Dentists Offer Botox in the Dental Office

 

Scottish Dentists Cash in on Cosmetic Craze

It’s a deadly toxin whose paralytic properties make wrinkles disappear instantly, and consumers love it. In Scotland, more and more dentists are cashing in on the popularity of Botox. With each treatment costing hundreds of dollars, the profits are hard to resist. However, some are concerned that dentists aren’t receiving adequate training before offering the injections in their dental practices.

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Why Dental Marketing Requires Long-term Thinking

Dental Marketing Requires Long-term Thinking Sometimes it’s frustrating to hear that dental marketing results will take time. When dentists spend thousands of dollars on something, it’s only natural to want a return as soon as possible.

But marketing is really more of a marathon than a sprint.

The best results come over time.

It’s not unheard of for an advertising campaign to produce an immediate return, but that’s usually the exception to the rule. We hope for short-term response, but we plan for long-term results. Keep this in mind when you choose among your dental marketing options.

Once you pick your method, give the media enough time to produce. In most cases, the approach of “I’ll do this for a couple months and see how it goes” is a mistake and a waste of money.

Why are dental marketing results better over the long run?

One of the main reasons is because patients are likely to need multiple exposures to a message before they respond. Radio advertising provides a good example. Radio is a frequency medium, which means it works best when your ad makes repeated impressions on the same listener.

It can be expensive to make multiple impressions on a listener, especially in the larger markets, so it’s important to buy a station that you can afford. If you can’t afford to commit for at least six months, then you need to pick a less expensive station or put off radio until such a commitment is realistic.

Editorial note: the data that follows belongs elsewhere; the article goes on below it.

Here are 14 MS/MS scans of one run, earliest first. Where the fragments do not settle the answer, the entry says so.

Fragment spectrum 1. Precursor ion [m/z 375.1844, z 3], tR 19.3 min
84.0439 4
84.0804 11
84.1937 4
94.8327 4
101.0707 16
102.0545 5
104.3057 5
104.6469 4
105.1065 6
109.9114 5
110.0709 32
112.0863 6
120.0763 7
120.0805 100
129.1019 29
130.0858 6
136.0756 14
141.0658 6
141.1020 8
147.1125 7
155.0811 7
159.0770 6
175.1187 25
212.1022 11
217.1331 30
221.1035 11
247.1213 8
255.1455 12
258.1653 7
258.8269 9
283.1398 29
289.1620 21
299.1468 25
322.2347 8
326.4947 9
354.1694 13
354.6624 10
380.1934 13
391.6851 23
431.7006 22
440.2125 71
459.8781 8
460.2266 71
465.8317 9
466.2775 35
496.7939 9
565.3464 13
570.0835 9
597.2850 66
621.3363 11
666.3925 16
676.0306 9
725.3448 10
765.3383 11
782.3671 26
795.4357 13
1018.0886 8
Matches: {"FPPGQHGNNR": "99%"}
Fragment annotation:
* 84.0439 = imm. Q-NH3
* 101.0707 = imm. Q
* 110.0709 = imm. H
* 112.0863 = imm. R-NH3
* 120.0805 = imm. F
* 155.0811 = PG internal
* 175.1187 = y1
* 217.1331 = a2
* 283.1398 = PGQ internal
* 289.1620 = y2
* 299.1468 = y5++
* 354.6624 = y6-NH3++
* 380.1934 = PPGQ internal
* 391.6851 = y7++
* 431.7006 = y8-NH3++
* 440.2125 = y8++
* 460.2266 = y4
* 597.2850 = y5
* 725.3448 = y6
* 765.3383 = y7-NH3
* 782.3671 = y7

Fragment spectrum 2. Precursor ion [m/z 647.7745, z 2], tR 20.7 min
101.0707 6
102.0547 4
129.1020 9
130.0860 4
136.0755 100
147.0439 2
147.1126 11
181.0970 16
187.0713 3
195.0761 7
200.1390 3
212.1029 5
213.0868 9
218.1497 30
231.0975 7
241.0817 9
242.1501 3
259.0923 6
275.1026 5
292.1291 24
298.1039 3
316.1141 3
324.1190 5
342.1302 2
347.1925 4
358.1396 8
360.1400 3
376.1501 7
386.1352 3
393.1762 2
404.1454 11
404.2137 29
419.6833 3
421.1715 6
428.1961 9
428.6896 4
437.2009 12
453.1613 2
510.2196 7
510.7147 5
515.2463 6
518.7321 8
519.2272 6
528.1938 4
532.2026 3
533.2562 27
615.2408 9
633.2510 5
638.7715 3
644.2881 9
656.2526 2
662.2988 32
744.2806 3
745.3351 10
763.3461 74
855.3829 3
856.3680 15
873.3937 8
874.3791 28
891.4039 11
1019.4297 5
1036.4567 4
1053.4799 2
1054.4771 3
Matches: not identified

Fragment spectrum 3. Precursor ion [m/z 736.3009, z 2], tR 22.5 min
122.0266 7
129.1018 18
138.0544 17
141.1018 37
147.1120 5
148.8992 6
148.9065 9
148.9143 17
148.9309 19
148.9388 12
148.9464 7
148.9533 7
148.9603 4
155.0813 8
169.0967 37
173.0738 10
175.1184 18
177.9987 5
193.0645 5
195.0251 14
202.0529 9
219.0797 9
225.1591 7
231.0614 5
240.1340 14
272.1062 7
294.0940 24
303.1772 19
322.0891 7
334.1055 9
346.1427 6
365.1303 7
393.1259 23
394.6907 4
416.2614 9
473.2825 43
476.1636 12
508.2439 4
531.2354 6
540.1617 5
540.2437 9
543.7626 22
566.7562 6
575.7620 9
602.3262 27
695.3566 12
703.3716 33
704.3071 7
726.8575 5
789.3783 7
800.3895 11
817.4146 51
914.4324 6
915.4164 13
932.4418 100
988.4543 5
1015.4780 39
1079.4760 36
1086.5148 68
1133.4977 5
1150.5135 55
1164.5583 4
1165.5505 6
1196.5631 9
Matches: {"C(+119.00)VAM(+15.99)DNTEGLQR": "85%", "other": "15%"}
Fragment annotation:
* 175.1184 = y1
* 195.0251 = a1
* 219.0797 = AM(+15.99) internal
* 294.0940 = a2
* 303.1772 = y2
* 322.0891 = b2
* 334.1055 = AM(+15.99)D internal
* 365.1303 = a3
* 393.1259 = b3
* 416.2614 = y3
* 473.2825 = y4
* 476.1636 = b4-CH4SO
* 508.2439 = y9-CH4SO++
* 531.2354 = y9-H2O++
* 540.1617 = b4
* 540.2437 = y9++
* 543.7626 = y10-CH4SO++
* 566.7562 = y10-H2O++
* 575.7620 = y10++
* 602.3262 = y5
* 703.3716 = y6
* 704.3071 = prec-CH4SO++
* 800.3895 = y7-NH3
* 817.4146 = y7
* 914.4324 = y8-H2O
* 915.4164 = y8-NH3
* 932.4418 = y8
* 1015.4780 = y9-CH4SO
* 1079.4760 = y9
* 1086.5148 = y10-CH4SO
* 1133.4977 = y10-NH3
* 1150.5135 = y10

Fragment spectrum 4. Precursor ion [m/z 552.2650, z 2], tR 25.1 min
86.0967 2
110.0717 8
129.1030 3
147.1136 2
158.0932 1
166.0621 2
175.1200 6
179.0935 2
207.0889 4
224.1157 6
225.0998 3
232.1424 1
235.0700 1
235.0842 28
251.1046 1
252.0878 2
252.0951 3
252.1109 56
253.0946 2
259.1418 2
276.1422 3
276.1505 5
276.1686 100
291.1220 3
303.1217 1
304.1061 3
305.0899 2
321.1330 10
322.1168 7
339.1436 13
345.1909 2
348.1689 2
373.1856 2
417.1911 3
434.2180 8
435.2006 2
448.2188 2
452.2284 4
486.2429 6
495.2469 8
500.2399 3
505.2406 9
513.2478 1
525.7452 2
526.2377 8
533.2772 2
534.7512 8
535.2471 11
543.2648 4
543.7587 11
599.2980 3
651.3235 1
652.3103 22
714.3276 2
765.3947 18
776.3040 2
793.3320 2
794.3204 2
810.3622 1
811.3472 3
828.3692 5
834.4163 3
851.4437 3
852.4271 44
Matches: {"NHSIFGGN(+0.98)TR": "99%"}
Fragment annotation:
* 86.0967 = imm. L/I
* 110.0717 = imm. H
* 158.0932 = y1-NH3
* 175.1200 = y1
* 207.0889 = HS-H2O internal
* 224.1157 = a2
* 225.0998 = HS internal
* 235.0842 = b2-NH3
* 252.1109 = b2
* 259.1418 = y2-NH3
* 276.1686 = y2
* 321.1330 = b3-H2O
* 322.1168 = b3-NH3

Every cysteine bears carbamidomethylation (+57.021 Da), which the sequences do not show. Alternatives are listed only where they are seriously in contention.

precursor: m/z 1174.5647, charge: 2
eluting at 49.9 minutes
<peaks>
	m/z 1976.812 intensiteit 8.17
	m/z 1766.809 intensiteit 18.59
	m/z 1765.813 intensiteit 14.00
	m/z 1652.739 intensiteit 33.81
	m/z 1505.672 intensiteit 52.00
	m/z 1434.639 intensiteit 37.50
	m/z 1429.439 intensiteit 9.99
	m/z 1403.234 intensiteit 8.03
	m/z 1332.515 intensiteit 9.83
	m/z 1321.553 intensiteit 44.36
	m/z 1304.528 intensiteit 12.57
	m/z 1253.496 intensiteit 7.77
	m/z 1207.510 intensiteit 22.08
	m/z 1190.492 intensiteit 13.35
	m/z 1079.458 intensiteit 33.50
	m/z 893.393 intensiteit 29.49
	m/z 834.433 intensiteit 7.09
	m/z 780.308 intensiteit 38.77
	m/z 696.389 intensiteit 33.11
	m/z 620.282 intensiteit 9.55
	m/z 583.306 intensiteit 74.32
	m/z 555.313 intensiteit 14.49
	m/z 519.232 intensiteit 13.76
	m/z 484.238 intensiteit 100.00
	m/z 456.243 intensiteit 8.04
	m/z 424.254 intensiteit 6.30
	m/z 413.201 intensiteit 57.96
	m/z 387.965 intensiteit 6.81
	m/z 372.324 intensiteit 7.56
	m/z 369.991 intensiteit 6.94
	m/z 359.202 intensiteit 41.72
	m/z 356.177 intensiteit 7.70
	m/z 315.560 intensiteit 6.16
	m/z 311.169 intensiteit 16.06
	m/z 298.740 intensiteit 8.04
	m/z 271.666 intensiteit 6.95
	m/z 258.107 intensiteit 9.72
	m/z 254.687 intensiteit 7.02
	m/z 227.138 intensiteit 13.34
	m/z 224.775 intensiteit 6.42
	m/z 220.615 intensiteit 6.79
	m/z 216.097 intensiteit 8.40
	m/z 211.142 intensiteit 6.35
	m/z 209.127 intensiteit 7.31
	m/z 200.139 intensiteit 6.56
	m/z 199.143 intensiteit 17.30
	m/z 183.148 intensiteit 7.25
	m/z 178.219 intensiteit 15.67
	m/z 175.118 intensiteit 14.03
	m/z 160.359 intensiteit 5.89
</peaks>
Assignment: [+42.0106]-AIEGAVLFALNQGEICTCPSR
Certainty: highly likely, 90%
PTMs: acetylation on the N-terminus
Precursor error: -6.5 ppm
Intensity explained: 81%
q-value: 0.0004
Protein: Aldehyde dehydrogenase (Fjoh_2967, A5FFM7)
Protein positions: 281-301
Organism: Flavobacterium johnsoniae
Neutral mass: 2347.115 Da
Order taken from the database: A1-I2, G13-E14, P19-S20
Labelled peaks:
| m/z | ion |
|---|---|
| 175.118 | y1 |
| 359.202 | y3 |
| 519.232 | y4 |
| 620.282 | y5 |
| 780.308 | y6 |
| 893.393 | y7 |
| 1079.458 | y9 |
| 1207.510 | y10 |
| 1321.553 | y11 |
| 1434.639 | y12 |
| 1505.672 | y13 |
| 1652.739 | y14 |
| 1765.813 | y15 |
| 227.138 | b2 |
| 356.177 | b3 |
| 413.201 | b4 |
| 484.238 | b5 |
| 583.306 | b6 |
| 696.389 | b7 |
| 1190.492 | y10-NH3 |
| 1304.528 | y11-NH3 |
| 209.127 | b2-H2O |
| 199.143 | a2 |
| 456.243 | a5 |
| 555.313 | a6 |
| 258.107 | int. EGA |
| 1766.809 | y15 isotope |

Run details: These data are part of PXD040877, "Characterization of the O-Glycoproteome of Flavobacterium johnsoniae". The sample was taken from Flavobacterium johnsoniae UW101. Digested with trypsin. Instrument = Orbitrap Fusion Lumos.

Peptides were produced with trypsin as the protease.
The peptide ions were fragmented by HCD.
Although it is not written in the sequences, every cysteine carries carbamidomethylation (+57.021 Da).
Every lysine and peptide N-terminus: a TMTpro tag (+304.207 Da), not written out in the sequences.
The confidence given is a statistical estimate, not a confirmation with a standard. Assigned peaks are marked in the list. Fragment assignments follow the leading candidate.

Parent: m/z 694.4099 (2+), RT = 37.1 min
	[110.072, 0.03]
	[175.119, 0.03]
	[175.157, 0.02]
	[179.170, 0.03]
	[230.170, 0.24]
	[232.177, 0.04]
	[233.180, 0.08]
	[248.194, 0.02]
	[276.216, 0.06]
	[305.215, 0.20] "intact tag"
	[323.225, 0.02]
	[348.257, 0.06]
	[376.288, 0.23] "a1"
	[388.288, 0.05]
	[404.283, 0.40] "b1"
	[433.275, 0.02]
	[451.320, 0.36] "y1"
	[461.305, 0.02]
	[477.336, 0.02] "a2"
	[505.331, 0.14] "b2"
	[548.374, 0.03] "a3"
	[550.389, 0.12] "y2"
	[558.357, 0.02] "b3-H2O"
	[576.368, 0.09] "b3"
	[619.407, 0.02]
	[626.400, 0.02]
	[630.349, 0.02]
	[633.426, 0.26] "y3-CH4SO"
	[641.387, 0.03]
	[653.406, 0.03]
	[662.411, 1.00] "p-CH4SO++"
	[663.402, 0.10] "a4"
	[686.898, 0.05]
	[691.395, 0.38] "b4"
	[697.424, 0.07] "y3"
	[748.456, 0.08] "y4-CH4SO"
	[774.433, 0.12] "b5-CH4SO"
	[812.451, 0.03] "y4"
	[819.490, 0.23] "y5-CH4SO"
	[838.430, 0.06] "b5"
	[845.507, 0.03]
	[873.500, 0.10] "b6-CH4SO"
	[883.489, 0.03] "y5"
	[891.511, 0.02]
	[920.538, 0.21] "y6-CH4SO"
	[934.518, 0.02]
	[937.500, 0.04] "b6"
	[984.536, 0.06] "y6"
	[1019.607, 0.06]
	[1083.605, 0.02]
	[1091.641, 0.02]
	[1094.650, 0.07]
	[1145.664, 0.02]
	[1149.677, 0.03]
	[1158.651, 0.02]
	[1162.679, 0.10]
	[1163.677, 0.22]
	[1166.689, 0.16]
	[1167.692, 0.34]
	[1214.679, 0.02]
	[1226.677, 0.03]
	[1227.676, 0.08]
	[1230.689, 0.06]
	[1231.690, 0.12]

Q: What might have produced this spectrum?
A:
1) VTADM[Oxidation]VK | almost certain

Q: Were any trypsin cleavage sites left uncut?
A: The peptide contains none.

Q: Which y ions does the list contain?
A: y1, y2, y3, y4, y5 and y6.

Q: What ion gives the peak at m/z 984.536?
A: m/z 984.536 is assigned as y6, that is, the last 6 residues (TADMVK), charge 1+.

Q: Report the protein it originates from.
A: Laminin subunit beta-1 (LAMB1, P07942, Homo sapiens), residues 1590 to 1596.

One good media buyer I know tells his clients, “In the first month, you’re going to lose a (heck) of a lot of money. In the second month you’ll lose a little less. By the fourth or fifth month, you’ll start breaking even. And after six months, you’ll start making a lot of money.”

Now that first part might sound a little bleak, but if you’re planning long term, your investment won’t be evaluated by early results. At the end of the year the aggregated profit over the months should more than make up for a slow start.

I’ve seen dentists get multiple new patients the first day they ran a radio ad. That’s great for morale, but it’s not necessary for a successful campaign. Some of the best campaigns I’ve seen have started slow and built up over time.

Make sure you choose dental marketing methods that reflect this reality, and that your decisions are made for the long-term.

Ed Ridgway has executed dental marketing campaigns for hundreds of businesses in the U.S. and Canada. He is nationally recognized for his ongoing campaigns with many of the top dental practices across the country.

Dentists: Are Dental Hygienists Worth Their Weight in Gold?(video)

Dentists: Are Dental Hygienists Worth Their Weight in Gold?(video)In our story, Dental Hygienists Among the Fastest Growing Occupations in the U.S. we revealed that the U.S. Bureau of Labor Statistics Occupational Outlook for 2008-2018 expects the demand to hire more hygienists to perform preventive dental care will continue to grow.

According to the ADA, independent dentists reported paying full-time dental hygienists $33.90 per hour in 2008.

Considering the current economic environment The Wealthy Dentist decided to conduct a survey asking dentists if they pay their hygienists an hourly wage or if compensation is based on commission.

It seems most dentists still pay their dental hygienists an hourly wage, but some feel paying on commission is more fair. Said one dentist, “Hygienists are worth their weight in gold!” Another dentist disagreed saying, “Practices couldn’t run without them, but the current economics barely breaks even at best … hygienists seem to think they are cash cows for the office and fail to recognize the support and facilities the utilize.”

It’s an interesting economic issue. Click on Play to hear more of what dentists say about paying hygienists —

How do you pay the hygienist in your practice?

Right or Wrong: San Jose California About to Fluoridate Drinking Water

Right or Wrong: San Jose California About To Fluoridate Drinking WaterThe largest city in U.S. without fluoride, San Jose, is about to add fluoride to their drinking water. The Santa Clara Valley Water District voted on November 15th to support fluoridation to most of the county.

The San Jose Mercury News is reporting that it will be at least a year before the water district can secure funding to add fluoride to the water. The fluoridation project is expected to cost anywhere from $4.4 million to $9.5 million, with annual operating expenses at $836,000.